Chicago Strike Over: City, Teachers Union, Chicago Publi Schools All Claim Victory while Black Children Continue to Lose

Phillip Jackson
What is different for Black Chicago children two weeks after a grueling, internationally-watched, hard-fought strike than two weeks before the strike?  By most accounts, Black children will go back to the same schools they attended before the strike with few difference-making improvements.

There is an old African proverb: When elephants fight, it is the grass that gets trampled.  When big cities and school boards fight with teachers’ unions, it is the children who get trampled! 

Here are the shockingly abysmal educational, social and economic realities for Black children in Chicago:

·        Only three out of 100 Black young men “educated” in the Chicago Public Schools (CPS) earn a college degree by age 26. 

·        Only 39% of CPS Black male students graduate from high school.

·        The Chicago Public School system has the highest suspension, expulsion and arrest rates of Black students anywhere in the world.

·        In 1995, 45% of CPS teachers were Black.  In 2012, 19% of CPS teachers are Black (trend expected to continue).

·        Less than 2% of CPS teachers are Black men.

·        52% of Black men in Chicago (most of whom attended CPS) are not working.

·        In 34 of 104 Chicago high schools, less than 10% of CPS students met or exceeded Illinois State Standards in math and reading on the    2011 Prairie State Achievement Exam.  Those schools were predominately in Black communities.

·        In 52 of those 104 Chicago high schools, less than 15% of CPS students met or exceeded Illinois State Standards in math and reading on the 2011 Prairie State Achievement Exam.  Those schools were also predominately in Black communities.

·        After the agreement between Chicago and the teachers’ union, the city is expected to close between 80 and 120 elementary and high schools in the near future, mostly in Black communities.

·        Chicago has become the murder capital of the world for school-aged Black males.

·        Illinois had 11,775 Black men students in its 22 largest colleges in 2010 while there were 24,914 Black men caged in its 22 largest prisons that same year.

·        One out of three Black males born in America after 2001 will be incarcerated in prison or jail.

Black children are not being adequately prepared to successfully compete globally or to participate in any meaningful way in the 21st century.  While Black parents may be relieved  that Black children are back in a structured learning environment, how can we truly celebrate a resolution that fails to significantly benefit Black children?   Black people will not rest while this educational genocide continues to decimate the Black community.  

It is time for Black parents and Black communities in Chicago to strike a blow for all Black people across America and across the world.  We must take over the education of our children.  We must occupy the schools!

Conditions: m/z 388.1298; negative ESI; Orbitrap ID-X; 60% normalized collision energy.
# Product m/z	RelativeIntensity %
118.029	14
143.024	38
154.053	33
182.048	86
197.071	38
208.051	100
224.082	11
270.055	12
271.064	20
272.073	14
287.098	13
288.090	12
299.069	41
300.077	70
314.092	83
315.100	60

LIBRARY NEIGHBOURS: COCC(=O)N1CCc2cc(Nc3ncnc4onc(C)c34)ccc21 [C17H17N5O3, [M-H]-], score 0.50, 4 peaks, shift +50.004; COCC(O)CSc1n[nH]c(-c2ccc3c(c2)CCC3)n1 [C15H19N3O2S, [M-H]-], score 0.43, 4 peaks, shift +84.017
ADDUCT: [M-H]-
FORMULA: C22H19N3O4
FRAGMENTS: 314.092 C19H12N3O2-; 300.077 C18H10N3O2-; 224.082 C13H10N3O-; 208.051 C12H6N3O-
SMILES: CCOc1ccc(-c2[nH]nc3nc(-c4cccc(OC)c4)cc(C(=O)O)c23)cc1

We must take the control of the education of our children from charter schools, public schools, private schools, corporate schools, city administrations, unions, school boards, voucher proponents, elected officials, foundations, businesses, school reform organizations, the media and any other entity that fails to put the best interest of Black children first. 

Black people should not be distracted by settlement “wins” in  this round of the vicious battle between the City of Chicago and Chicago Board of Education versus the Chicago Teachers Union and supportive local and national unions.  Rather, let’s be concerned with who lost.  Black children lost and will continue to lose unless Black parents and communities rise up and take control of the education of Black children


About Othman Sheriff 347 Articles
Born and raised in Kenema district, eastern Sierra Leone, Othman Sheriff began practicing journalism during his school days as a youthhood hobby. With a bachelor's degree in mass-media and communication, and a Master’s degree in development and peacebuilding, Sheriff is the Editor-in-Chief and CEO of Critique Echo Newspaper. While tirelessly using journalism as a tool to place his country’s socioeconomic and political landscape under a magnifying glass, Sheriff is deeply involved in community development projects. Over the years, Sheriff has formulated and implemented billions of Leones worth of development projects with funds from Europe and USA. He is chiefly focused on community infrastructural development and economic resuscitation projects, fostering interethnic, interreligious and sociocultural cohesion among the young population in Kenema district. Sheriff is a member of many international peacebuilding initiatives including the United Religious Initiative (URI), International Association of Educators for World Peace (IAEWP), Intercultural Leaders Network and Youth Solidary Fund program of the United Nations Alliance of Civilization (UNAOC)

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